With Leonard Fournette and the NFL fast becoming the story du jour in 2015, a modicum of the focus has shifted to high-end players and insurance at their disposal to potentially protect their future earning power in case of a catastrophic injury. NCAA member schools have what’s called the Student Assistant Fund at their disposal, a device that can be utilized “to assist student-athletes in meeting financial needs that arise in conjunction with participation in intercollegiate athletics, enrollment in an academic curriculum or that recognize academic achievement.”
Over the past couple of years, as has been the case for Florida State’s Jameis Winston and Texas A&M’s Cedric Ogbuehi, schools have used that fund to pay the premiums on a loss-of-value insurance policy, which protects a player should he sustain an injury that causes him to drop more than one round from where he was projected by a panel of draft experts. If you recall from August of last year, former Oregon cornerback Ifo Ekpre-Olomu is another player who had one of those policies paid for by his university — and, as it turns out, it was a very prescient move on the part of both parties.
Ekpre-Olomu sustained a very serious knee injury — ruptured ACL, dislocated patella — during practice in the run-up to Oregon’s playoff semifinal matchup with Florida State. Projected to be a first-round pick by some or, at worst, a second-round pick by others, Ekpre-Olomu instead tumbled all the way to the Cleveland Browns in the seventh round, costing himself potentially millions of dollars in his initial NFL contract. Plus, you know, he’s stuck with the Browns.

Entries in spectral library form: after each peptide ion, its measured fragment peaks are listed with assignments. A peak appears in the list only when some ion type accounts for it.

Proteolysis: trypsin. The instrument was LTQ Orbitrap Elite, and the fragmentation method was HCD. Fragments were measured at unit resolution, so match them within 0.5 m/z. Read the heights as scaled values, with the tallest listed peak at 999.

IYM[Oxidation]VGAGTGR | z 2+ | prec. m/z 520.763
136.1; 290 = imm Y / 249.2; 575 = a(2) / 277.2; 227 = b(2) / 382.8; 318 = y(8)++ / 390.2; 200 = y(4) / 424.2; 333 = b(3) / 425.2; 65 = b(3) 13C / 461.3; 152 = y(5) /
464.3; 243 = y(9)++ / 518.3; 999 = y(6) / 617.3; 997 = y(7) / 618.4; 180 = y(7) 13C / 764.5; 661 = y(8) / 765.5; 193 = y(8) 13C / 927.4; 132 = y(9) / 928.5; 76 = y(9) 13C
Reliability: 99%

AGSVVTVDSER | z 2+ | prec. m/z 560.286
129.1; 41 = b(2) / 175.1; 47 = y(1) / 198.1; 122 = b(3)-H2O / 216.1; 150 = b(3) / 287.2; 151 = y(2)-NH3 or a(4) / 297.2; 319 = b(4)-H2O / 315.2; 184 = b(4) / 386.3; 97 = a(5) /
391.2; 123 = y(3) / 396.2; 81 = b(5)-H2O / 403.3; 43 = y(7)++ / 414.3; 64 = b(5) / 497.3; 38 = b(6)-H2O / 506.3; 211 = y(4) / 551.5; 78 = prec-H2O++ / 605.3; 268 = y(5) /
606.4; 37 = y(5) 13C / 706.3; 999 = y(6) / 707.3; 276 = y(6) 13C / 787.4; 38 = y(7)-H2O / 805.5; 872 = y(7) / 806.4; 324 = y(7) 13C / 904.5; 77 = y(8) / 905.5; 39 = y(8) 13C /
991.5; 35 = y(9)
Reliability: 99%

Speaking to Dennis Dodd of CBSSports.com, however, Total Planning Sports Services’ Keith Lerner, the underwriter of Ekpre-Olomu’s policy, the player is no more than two months away from collecting on what was a $3 million policy. According to Lerner, Ekpre-Olomu would be the first to make a claim and collect on a loss-of-value policy.
The policy, taken out at some point prior to Ekpre-Olomu’s final season in Eugene, likely set Oregon, or its fund, back approximately $24,000 as Lerner explained to Dodd that premiums typically run $8,000 per $1 million of this type of insurance.